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There are a bunch of hoax statements and rumours flying around about COVID-19: Here's how to differentiate fact from fiction

As soon as you hear the words "a friend of a friend who knows someone told me..." - run.

By Jess Pullar
If you've spent the last few days feeling a little overwhelmed with information about COVID-19 from various media outlets, work emails and even friends, you're not alone.
While we all navigate our way through this unsettling period with a new, albeit temporary norm, it's easy to latch on to any piece of information that gives us any sense of certainty for what's to come.
That's why you'll no doubt have come across at least one jarring statement from a peer, pal, co-worker, or even social media, telling you about the government's so-called "next steps".
While everyone is experiencing varying degrees of fear and lack of control, it's important that we try our very best to keep a level head and not panic in these uncertain times.
But when these rumours begin to fly, it's to be expected that people will latch onto them, and incidentally, begin to, well... panic.
So, to help you differentiate between the fact and the fiction, we've outlined some simple steps that will help you get to the bottom of the sensational claims being thrown left, right and centre - because fear mongering and rumours is the last thing we need right now.
Unless it comes straight from the Government, take any rumour with a large grain of salt. (Getty)

Check the correct websites

If you've heard an update about Coronavirus that hasn't come straight from an official statement, we strongly urge you to hop online several websites that have all of the latest information.
Your first port of call is a government-run website. You can double check this by ensuring it has '.gov.' in it's URL.
In Australia, the government is updating this page, every day, throughout the day.
It includes a plethora of information about the virus itself, how it spreads, how you can get help if you think you have symptoms, and additional advice on the Government's latest plans.
If you were planning to travel in the near future, or know of someone who is travelling in or out of the country, you can check Smart Traveller for the latest updates in this realm.
The website details everything you need to know around the restrictions to incoming and outgoing passengers - as well as exactly what a 'Level Four Travel Ban' actually means.
Check back on websites with ".gov" in the URL for official information. (Getty)
If you're a parent or student, the very latest updates on schools and universities can be found on each state Government's official website under the education sections.
For example, the Victorian Government's education website, which can be accessed here, includes information for students, guardians, and teaching staff alike.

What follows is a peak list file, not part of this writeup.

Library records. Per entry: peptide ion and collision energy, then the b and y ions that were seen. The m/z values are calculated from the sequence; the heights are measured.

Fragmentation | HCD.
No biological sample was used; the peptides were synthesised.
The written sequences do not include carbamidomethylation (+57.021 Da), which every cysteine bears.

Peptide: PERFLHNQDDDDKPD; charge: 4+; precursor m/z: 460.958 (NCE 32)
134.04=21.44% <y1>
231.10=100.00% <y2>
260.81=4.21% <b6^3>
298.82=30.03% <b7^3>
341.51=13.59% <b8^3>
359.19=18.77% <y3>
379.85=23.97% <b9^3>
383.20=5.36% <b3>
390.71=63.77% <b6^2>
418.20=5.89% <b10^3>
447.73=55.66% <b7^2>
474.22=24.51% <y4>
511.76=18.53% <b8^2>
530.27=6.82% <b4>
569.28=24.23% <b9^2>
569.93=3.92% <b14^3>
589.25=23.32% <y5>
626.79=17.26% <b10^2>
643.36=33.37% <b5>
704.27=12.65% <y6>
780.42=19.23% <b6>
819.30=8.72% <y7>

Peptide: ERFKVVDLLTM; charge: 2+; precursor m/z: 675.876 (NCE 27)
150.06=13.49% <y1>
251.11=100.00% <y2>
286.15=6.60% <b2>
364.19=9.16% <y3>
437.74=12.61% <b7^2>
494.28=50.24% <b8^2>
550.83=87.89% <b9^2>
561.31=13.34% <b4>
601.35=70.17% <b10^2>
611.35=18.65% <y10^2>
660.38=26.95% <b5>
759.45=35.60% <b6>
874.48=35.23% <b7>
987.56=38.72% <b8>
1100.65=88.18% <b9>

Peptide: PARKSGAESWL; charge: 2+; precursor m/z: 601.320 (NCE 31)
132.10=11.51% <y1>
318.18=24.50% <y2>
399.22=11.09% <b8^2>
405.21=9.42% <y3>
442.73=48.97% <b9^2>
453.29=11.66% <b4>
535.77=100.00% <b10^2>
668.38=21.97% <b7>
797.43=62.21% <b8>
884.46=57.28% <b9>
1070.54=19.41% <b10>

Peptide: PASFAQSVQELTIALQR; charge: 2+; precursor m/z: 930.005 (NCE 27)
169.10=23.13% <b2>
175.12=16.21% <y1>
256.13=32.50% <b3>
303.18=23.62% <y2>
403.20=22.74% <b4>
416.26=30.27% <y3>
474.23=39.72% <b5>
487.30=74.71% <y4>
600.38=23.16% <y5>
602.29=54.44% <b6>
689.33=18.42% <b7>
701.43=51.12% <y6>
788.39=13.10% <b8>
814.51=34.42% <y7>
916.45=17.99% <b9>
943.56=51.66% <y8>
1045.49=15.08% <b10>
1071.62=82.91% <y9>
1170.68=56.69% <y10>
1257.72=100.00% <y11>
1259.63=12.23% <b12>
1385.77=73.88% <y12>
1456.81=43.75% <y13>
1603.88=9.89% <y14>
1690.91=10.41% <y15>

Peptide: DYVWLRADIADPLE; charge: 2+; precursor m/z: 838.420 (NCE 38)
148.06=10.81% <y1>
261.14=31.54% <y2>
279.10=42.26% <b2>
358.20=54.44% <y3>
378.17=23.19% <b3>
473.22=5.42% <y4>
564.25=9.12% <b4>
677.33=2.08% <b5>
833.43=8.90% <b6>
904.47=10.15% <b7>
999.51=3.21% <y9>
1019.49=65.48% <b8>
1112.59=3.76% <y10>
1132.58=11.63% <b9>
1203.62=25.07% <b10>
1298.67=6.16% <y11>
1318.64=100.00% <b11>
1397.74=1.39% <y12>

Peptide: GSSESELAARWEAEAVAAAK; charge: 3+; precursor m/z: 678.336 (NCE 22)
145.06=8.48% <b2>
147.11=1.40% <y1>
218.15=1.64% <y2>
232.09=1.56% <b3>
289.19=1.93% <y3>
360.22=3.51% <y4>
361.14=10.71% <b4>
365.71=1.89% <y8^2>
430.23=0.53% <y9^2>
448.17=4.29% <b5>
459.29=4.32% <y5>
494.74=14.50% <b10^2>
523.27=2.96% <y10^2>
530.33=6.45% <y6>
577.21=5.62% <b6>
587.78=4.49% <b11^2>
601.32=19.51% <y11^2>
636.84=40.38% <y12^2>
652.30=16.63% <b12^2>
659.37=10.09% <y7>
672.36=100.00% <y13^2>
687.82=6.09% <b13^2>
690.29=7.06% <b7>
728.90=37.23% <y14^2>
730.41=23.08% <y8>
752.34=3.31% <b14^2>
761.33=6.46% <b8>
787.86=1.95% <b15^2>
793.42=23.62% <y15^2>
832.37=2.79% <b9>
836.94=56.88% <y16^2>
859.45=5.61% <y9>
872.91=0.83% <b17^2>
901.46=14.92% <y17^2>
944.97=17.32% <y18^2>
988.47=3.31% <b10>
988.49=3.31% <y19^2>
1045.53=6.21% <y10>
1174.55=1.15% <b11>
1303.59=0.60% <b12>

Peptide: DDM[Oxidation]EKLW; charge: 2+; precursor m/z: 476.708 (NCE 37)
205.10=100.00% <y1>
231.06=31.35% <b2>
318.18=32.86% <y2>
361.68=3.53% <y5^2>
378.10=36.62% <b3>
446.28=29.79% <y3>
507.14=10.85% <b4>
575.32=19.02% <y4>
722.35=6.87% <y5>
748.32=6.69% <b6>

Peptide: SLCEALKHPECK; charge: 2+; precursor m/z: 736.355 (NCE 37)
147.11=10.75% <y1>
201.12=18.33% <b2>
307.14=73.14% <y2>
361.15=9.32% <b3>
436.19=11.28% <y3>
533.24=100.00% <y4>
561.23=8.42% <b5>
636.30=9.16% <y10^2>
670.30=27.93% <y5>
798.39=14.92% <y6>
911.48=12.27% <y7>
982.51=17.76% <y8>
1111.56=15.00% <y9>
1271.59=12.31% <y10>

For any other official updates to quell any rumour you may come across, simply check the Prime Minister's official media centre, where releases and information are released daily.
Finally, for globally relevant information including stats, warnings and tips, your best port of call is the World Health Organisation wesite.

Check the sources

If you've heard something from a friend or acquaintance that hasn't been published on any of the aforementioned websites, firstly, take it with an Australian-land-mass-sized grain of salt.
To get to the bottom of it, it's always important to fully check their source.
This is where we can fully pop our investigative hat on.
If the person telling the rumour simply got the information from a friend of a friend, who is unable to name their source, it's likely the rumour has no basis - especially if nothing on the internet stipulates the feat.
If the person telling the rumour say they got the information direct from "a friend" or "an acquaintance" in the government - again, we urge you to check the above websites for confirmation - if it's not online, it's highly likely the information is false.
Another way to double, triple check if anything is true? Simply take a direct quote from the so called "statement" that has been sent, screenshot, or dictated to you.
Hop onto Google and pop the quote into quotation marks, which will minimise the search to the exact phrase, and if nothing comes up to match it, you can guarantee it's another rumour.
Incidentally, we ourselves tried the above technique on one such rumour, which did bring up a matching 'government' statement found online... the only thing was, it was posted on a Reddit page, and the statement had a number of comments from users kindly asking the poster to reveal their "brilliant" source.
Here's hoping that will give you some peace of mind!
Now is not the time for Gossip Girl copy cats. Check the source before passing on any information that hasn't come straight from the government. (CW)

Don't panic - we will be informed of any updates as soon as we need to be

It sounds easy, but it's understandable in a climate like ours to get a little overwhelmed when you're hearing snippets of information left, right and centre.
But it's important to remember that while we all would love to know exactly what's going to happen, this situation is a very complex one, and is ever-evolving.
That said, the government is constantly monitoring the situation, taking advice from other authorities and making decisions based on this.
They will inform us as soon as we need to be informed of anything.
Not only that, but should any drastic announcement be made, they will give us time to process and prepare.
So the next time you hear one of those rumours, try not to panic, and especially don't panic buy a bunch of supplies from the supermarket for fear of a complete shut down.
We're all in this together, and we will all work it out together.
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